Biography: Yuesheng Li PhD is a Senior Research Fellow at Berghofer Medical Research Institute at the Queensland Institute of Medical Research, Adjunct Senior Lecturer at the School of Public Health, University of Queensland, both in Brisbane, Australia and honorary professor in Hunan Institute of Parasitic Diseases, China. His research focuses on developing effective public-health interventions, including vaccines, and novel diagnostic procedures, against important parasites with the goal of elimination.

Biography: Donald P. McManus Ph.D., D.Sc. (Wales) is a NHMRC Senior Principal Research Fellow at Berghofer Medical Research Institute at the Queensland Institute of Medical Research and Professor of Tropical Health, University of Queensland, both in Brisbane, Australia. He researches the molecular biology, immunology, diagnosis and epidemiology of parasitic worms. He is the recipient of multiple awards, including Fellow of the Royal Society of Biology (UK, 2013), Fellow of the Australian Academy of Health and Medical Sciences (2013) and winner of the Sornchai Looareesuwan Medal 2018 “for outstanding achievements in experimental and clinical tropical medicine research”.

Darren Gray is a member of blog partner PopulationHealthXchange, which is in the Research School of Population Health at The Australian National University.

Conceptual modelling of complex topics: ConML as an example / Modelado conceptual de temas complejos: ConML como ejemplo

Community member post by Cesar Gonzalez-Perez

cesar-gonzalez-perez
Cesar Gonzalez-Perez (biography)

A Spanish version of this post is available

What are conceptual models? How can conceptual modelling effectively represent complex topics and assist communication among people from different backgrounds and disciplines?

This blog post describes ConML, which stands for “Conceptual Modelling Language”. ConML is a specific modelling language that was designed to allow researchers who are not expert in information technologies to create and develop their own conceptual models. It is useful for the humanities, social sciences and experimental sciences. Continue reading

Scatterplots as an interdisciplinary communication tool

Community member post by Erin Walsh

erin-walsh
Erin Walsh (biography)

Scatterplots are used in many disciplines, which makes them useful for communicating across disciplines. They are also common in newspapers, online media and elsewhere as a tool to communicate research results to stakeholders, ranging from policy makers to the general public. What makes a good scatterplot? Why do scatterplots work? What do you need to watch out for in using scatterplots to communicate across disciplines and to stakeholders?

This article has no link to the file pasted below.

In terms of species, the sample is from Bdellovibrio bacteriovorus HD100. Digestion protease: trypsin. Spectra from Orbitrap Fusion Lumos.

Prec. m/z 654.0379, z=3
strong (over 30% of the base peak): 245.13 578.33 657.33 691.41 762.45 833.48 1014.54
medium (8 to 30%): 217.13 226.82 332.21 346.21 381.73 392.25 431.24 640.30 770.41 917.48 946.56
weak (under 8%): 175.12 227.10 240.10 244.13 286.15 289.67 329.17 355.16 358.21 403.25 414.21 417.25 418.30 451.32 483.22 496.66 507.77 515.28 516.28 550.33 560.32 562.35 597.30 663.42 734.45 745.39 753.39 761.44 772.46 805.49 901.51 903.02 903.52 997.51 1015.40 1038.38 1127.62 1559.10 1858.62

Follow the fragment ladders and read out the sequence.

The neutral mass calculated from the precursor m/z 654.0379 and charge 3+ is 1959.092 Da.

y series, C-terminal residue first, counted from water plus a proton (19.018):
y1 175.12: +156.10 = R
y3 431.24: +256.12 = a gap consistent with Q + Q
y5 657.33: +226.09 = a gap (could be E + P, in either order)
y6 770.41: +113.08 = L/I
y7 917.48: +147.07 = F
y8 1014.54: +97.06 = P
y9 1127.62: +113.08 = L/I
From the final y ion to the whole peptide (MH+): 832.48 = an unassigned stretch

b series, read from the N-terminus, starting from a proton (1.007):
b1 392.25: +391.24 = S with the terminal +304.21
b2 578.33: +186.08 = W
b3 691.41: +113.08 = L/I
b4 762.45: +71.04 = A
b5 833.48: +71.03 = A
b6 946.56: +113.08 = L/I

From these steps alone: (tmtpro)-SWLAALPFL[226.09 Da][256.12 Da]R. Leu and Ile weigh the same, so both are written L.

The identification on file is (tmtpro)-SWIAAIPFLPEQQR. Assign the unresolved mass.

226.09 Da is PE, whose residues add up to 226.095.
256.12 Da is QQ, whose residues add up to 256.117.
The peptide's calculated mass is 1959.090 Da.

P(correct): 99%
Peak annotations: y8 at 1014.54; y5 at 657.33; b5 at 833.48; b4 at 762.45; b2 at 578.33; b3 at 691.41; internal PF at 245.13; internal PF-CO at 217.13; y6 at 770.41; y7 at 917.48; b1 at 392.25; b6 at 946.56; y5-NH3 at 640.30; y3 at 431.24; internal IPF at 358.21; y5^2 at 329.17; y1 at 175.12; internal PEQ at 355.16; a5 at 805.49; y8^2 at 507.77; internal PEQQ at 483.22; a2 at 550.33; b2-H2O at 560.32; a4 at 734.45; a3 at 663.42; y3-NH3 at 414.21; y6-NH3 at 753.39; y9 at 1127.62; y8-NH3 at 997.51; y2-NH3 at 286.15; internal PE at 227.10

What makes a good scatterplot? Continue reading

Synthesis of knowledge about participatory modeling: How a group’s perceptions changed over time

Community member post by Rebecca Jordan

Rebecca Jordan (biography)

How do a group’s perceptions change over time, when members across a range of institutions are brought together at regular intervals to synthesize ideas? Synthesis centers have been established to catalyze more effective cross-disciplinary research on complex problems, as described in the blog post ‘Synthesis centers as critical research infrastructure‘, by Andrew Campbell.

I co-led a group synthesizing ideas about participatory modeling as one of the activities at the National Socio-Environmental Synthesis Center (SESYNC). We met in Annapolis, Maryland, USA, four times over three years for 3-4 days per meeting. Our task was to synthesize what is known about participatory modeling tools, processes, and outcomes, especially in environmental and natural resources management contexts. Continue reading

What can interdisciplinary collaborations learn from the science of team science?

suzi-spitzer
Suzi Spitzer (biography)

Community member post by Suzi Spitzer

How can we improve interdisciplinary collaborations? There are many lessons to be learned from the Science of Team Science. The following ten lessons summarize many of the ideas that were shared at the International Science of Team Science Conference in Galveston, Texas, in May 2018.

1. Team up with the right people
On the most basic level, scientists working on teams should be willing to integrate their thoughts with their teammates’ ideas. Participants should also possess a variety of social skills, such as negotiation and social perceptiveness. The most successful teams also encompass a moderate degree of deep-level diversity (values, perspectives, cognitive styles) and include women in leadership roles. Continue reading

CoNavigator: Hands-on interdisciplinary problem solving

Community member post by Katrine Lindvig, Line Hillersdal and David Earle

How can we resolve the stark disparity between theoretical knowledge about interdisciplinary approaches and practical applications? How can we get from written guidelines to actual practices, especially taking into account the contextual nature of knowledge production; not least when the collaborating partners come from different disciplinary fields with diverse expectations and concerns?

For the past few years, we have been developing ways in which academic theory and physical interactions can be combined. The result is CoNavigator – a hands-on, 3-dimensional and gamified tool which can be used:

  • for learning purposes in educational settings
  • as a fast-tracking tool for interdisciplinary problem solving.

CoNavigator is a tool which allows groups to collaborate on a 3-dimensional visualisation of the interdisciplinary topography of a given field or theme. It addresses the contextual and local circumstances and the unique combinations of members in collaborative teams. CoNavigator is therefore short for both Context Navigation and Collaboration Navigation. The process of applying the tool takes around 3 hours.

Using CoNavigator

CoNavigator is composed of writable tiles and cubes to enable rapid, collaborative visualisation, as shown in the first figure below. The tactile nature of the tool is designed to encourage collaboration and negotiation over a series of defined steps.

Making the Tacit Visible and Tangible

Each participant makes a personal tool swatch. By explaining their skills to a person with a completely different background, the participant is forced to re-evaluate, re-formulate, and translate skills in a way that increases their own disciplinary awareness. Each competency that is identified is written onto a separate tool swatch.

katrine-lindvig
Katrine Lindvig (biography)

line-hillersdal
Line Hillersdal (biography)

david-earle
David Earle (biography)

Continue reading